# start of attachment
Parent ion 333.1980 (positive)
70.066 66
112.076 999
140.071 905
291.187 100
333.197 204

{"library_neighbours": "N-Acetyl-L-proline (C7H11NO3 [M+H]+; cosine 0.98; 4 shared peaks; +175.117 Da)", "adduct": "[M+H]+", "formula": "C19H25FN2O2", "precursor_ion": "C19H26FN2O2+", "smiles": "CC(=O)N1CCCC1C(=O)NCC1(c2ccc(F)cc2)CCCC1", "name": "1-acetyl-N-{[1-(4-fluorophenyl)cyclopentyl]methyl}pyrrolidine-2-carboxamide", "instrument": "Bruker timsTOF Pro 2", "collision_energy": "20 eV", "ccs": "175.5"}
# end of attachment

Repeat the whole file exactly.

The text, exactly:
Parent ion 333.1980 (positive)
70.066 66
112.076 999
140.071 905
291.187 100
333.197 204

{"library_neighbours": "N-Acetyl-L-proline (C7H11NO3 [M+H]+; cosine 0.98; 4 shared peaks; +175.117 Da)", "adduct": "[M+H]+", "formula": "C19H25FN2O2", "precursor_ion": "C19H26FN2O2+", "smiles": "CC(=O)N1CCCC1C(=O)NCC1(c2ccc(F)cc2)CCCC1", "name": "1-acetyl-N-{[1-(4-fluorophenyl)cyclopentyl]methyl}pyrrolidine-2-carboxamide", "instrument": "Bruker timsTOF Pro 2", "collision_energy": "20 eV", "ccs": "175.5"}